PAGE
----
Mouse cell research offers hope for diabetes treatment
Patients with Type 1 diabetes could soon avoid multiple islet transplants and regular insulin injections, recent research reveals.
A new study of diabetic mice has revealed a treatment that could help maintain healthy blood sugar levels in patients with Type 1 diabetes, a condition that affects approximately 400,000 people in the UK.
The new cell treatment enhances islet transplantation and improves healthy blood sugar levels without the need for multiple transplants of insulin producing cells or regular insulin injections.
Current Type 1 Diabetes Treatment
In Type 1 diabetes the insulin-producing cells of the pancreas are destroyed. Insulin injections maintain health but blood glucose levels can be difficult to control. The current recommendation for people with type 1 diabetes who have lost awareness of low blood glucose levels is the transplantation of islets – the insulin producing part of the pancreas.
Due to rejection and the length of time it takes for pancreases to form new blood supplies, two donor pancreases, which are scarce, are often needed for this treatment. Multiple islet transplants and anti-rejection medication are therefore required to control blood sugar levels in people with Type 1 diabetes. CVS scientists hope their findings could be a way of overcoming these issues.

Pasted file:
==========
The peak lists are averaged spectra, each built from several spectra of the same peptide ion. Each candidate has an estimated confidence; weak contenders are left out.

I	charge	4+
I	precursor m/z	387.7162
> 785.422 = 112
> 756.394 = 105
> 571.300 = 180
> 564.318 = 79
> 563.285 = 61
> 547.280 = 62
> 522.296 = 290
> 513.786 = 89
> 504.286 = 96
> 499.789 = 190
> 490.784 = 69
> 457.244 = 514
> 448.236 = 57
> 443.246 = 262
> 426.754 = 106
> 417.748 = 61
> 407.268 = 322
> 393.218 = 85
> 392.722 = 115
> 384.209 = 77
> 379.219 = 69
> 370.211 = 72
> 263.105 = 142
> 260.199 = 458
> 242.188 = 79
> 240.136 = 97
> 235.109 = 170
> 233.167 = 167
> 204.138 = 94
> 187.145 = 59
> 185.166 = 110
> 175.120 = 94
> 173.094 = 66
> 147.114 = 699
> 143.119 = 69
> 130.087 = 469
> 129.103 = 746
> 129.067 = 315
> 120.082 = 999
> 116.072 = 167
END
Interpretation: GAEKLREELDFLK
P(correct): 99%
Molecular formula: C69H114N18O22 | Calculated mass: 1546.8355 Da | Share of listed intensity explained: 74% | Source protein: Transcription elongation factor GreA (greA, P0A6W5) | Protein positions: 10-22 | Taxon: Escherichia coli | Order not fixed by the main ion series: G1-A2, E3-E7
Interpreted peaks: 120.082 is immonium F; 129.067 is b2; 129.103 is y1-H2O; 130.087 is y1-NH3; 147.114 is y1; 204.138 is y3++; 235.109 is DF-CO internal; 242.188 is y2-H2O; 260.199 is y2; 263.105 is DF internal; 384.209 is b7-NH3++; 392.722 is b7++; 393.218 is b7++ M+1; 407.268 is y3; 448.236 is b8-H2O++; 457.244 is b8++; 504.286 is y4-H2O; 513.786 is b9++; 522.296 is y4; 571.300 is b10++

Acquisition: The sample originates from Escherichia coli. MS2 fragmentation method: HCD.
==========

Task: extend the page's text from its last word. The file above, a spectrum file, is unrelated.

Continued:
New Treatment Option
This mouse study found that transplanting a combination of islets with connective tissue cells found in umbilical cords – known as stromal cells - could potentially reduce the number of pancreases required for the procedure.
Mice that received the islet-stromal cell combination were found to have better control of blood glucose and less evidence of rejection of islets after seven weeks, compared to those that received islets alone.
The CVS researchers found that islets combined with stromal cells successfully returned normal blood glucose levels just three days after transplantation.
Should this research prove successful in humans, we could reduce the number of islets needed to control blood sugar levels using this co-transplantation approach. This would mean more people with Type 1 diabetes could be treated using islet transplantation while significantly reducing the waiting time on the transplant list.
John Campbell, Professor and Associate Director Tissues, Cells & Advanced Therapeutics at the Scottish National Blood Transfusion Service has said that further work is needed to establish the long term safety of using this type of stromal cell in this setting before proceeding to clinical trials in humans.
Islet transplants have been life changing for some people with Type 1 diabetes, treating dangerous hypo unawareness. But there currently aren’t enough donated pancreases to go around, and the procedure itself isn’t yet as effective as it could be. This new research from the University of Edinburgh is a promising step forward, and one we hope will lead to islet transplants becoming both more effective and more widely available in the future.
The research is published in the journal Science Translational Medicine and funded by Chief Scientist Office in Scotland and Diabetes UK.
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